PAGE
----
Today, the brief day of the first skyscrapers. The University of Houston's College of Engineering presents this series about the machines that make our civilization run, and the people whose ingenuity created them.
We know that a great fire leveled Chicago in 1871 and that the modern skyscraper emerged as the city rebuilt. Ask when the skyscraper was invented and you get the decade of the 1880s.
You and I use the word skyscraper for a building whose top vanishes when clouds are low. We need to readjust that thinking when we see pictures of the first skyscraper. It was Chicago's little nine-story Home Insurance Building, built in 1885.
That kind of height was rare back then, but two other features also set the building apart. One was its elevator, driven by city water pressure. Hydraulic elevators were known at the time, but few ran that high. The other feature was an iron and steel skeleton inside the building. The walls hung on that steel frame.
Six years later, Chicago's sixteen-story Monadnock Building still used load-bearing walls, but they had to be six feet thick at the base with a fifteen-foot thick foundation below it. The building had reached a practical limit. It would take steel-frame construction to get around that limit.
With steel skeletons, and new electric elevators, both Chicago and New York began building upward. By 1913, New York's Woolworth Building had reached 57 stories -- over a seventh of a mile in height. The people erecting these buildings were now seeing height as an end in itself. Chicago architect Louis Sullivan wrote that the skyscraper,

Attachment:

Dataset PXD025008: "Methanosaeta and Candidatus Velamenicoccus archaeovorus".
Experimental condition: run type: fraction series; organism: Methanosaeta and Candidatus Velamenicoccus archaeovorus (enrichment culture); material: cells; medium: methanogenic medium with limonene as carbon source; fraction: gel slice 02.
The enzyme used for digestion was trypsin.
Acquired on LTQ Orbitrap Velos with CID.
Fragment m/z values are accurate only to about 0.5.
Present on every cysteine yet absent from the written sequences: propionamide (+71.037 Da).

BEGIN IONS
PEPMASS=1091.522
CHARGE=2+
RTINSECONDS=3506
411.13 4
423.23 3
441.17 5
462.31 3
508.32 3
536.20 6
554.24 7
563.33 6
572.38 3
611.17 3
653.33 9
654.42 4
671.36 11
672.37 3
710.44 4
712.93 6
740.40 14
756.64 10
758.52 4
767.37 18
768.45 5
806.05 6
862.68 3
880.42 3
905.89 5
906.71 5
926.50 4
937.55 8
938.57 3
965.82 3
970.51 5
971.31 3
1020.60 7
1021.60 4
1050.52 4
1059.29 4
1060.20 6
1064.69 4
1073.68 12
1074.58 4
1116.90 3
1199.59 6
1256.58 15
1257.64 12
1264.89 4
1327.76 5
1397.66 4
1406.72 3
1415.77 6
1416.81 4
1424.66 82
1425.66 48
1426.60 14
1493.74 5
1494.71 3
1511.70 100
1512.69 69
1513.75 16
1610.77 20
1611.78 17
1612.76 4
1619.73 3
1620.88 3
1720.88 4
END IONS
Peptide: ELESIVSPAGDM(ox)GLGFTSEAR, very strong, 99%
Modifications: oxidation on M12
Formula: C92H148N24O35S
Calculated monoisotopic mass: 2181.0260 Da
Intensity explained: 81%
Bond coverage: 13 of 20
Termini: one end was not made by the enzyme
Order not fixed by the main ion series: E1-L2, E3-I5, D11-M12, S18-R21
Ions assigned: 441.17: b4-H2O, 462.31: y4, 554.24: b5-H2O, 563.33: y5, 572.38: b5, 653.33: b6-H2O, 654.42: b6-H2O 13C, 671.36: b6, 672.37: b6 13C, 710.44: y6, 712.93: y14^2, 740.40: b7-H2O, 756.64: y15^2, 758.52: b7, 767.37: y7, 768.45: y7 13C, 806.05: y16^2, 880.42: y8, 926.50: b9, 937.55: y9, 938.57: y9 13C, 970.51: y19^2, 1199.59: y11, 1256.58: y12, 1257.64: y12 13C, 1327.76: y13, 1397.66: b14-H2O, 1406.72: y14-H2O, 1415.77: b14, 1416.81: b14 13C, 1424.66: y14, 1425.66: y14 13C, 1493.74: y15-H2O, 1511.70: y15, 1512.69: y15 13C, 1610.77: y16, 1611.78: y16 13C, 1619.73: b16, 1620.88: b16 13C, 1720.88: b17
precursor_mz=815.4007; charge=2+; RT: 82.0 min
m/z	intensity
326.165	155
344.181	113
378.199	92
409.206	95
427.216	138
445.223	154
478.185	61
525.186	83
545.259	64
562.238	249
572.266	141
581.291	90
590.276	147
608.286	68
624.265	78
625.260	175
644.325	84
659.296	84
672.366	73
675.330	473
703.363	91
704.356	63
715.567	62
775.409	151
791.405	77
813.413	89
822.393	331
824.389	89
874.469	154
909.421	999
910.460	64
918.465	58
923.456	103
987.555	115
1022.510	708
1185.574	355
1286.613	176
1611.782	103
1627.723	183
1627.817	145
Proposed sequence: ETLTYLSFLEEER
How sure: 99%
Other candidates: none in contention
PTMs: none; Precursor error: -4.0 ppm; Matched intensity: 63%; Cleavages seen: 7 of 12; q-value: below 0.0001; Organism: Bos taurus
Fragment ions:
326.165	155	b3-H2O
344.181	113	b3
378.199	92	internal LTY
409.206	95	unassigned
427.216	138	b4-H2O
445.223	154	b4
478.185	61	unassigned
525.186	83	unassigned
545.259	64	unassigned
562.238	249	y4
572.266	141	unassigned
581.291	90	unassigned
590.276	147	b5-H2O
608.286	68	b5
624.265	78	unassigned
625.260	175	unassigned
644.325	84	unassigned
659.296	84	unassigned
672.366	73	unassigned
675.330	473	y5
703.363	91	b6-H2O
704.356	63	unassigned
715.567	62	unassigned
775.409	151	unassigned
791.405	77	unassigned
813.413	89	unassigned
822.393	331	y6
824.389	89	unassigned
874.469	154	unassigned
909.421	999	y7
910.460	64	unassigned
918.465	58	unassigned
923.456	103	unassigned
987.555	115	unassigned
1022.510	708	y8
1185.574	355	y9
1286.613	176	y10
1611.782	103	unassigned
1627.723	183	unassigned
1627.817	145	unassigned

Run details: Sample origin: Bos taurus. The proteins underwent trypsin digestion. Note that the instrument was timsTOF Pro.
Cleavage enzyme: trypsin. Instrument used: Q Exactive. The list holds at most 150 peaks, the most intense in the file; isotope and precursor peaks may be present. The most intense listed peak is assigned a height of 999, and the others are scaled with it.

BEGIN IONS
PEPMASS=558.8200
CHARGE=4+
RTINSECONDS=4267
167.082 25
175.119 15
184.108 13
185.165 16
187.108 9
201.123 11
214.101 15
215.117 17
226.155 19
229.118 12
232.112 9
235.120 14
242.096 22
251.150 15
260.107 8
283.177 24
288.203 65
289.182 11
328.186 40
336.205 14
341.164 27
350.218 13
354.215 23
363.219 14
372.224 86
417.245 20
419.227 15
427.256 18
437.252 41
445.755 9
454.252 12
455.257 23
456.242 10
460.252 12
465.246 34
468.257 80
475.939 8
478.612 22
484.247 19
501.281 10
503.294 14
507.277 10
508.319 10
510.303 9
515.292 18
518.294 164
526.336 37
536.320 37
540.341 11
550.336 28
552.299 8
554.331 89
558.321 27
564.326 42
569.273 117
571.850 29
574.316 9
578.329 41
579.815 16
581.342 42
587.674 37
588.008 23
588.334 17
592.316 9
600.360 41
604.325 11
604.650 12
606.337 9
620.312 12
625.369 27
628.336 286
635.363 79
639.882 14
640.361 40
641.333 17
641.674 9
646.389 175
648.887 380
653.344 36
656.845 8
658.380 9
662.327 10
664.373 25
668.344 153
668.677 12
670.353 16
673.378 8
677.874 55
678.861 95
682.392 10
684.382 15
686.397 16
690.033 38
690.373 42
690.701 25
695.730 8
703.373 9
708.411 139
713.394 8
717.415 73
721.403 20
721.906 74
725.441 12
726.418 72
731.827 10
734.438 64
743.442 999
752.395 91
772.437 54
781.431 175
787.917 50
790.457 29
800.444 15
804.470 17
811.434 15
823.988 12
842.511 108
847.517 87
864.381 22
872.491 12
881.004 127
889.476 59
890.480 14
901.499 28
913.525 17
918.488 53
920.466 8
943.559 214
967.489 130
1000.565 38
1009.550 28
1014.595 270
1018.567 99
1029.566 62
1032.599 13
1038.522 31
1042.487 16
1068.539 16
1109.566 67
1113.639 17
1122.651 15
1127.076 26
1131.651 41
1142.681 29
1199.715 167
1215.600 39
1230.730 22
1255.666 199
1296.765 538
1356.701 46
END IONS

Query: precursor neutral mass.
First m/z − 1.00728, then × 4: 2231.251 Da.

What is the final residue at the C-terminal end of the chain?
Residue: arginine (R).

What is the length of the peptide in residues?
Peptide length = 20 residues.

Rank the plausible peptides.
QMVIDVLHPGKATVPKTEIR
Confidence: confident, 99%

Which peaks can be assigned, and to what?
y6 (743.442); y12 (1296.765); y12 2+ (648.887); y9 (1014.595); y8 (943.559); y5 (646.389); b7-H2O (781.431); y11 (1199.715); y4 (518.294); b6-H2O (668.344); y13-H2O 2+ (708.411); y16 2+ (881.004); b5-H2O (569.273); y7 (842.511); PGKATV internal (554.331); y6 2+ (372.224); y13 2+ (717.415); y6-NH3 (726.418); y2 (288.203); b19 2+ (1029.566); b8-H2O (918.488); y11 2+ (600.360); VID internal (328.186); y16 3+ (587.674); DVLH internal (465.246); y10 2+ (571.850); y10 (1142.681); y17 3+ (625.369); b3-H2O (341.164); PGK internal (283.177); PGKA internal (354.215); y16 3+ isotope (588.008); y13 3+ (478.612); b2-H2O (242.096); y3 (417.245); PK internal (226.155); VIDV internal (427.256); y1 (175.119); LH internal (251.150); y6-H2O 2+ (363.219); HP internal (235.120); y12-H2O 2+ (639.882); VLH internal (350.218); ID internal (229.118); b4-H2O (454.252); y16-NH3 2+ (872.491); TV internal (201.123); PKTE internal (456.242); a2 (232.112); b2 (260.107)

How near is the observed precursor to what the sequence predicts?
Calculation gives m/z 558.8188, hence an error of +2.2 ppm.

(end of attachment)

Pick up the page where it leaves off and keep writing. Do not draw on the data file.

... must be tall, every inch of it tall. The force and power of altitude must be in it, the glory and the pride of exaltation must be in it. It must be every inch a proud and soaring thing, rising in sheer exaltation that from bottom to top it is a unit without a single dissenting line.
Dreamers also began thinking about multiple skyscrapers. In the 1920s, designers talked about The Titan City. They saw cities of skyscrapers rising, story upon story, interconnected by multi-level highways, and served by airplanes near the top.
But, just then, Fritz Lang made his movie Metropolis. His Titan City was a nightmare. A pampered upper class lived above, while slaves laboring in the depths below made the city run. Lang embedded horror within beauty and created a vision that still upsets us when we watch it seventy-five years later.
Two immense skyscrapers were finished four and five years after Metropolis -- the Chrysler Building and the quarter-mile-high Empire State Building. Then we abruptly quit. It was another forty years before we reached any higher. The skyscraper's salad days were over. There was of course a Depression followed by WW-II. And private automobiles began to disperse cities.
But if you think technology is that logical, go back and rent a copy of Metropolis. Watch Lang's overpowering ascent into hell. Then ask yourself, would you still've had any taste for building vast cities upward -- after you'd seen that for the first time.
I'm John Lienhard, at the University of Houston, where we're interested in the way inventive minds work.
Peters, T. F., The Rise of the Skyscraper from the Ashes of Chicago. American Heritage of Invention & Technology, Fall 1987, pp. 14-23.
P. Goldberger, The Skyscraper. New York: Alfred A. Knopf, 1981. (The Sullivan quotation is on page 18.)
I am grateful to Margaret Culbertson, UH Art and Architecture Library, for her counsel on this episode.
Diagram of the Otis electric elevator system in the Woolworth Building
(From The Wonder Book of Knowledge, 1923)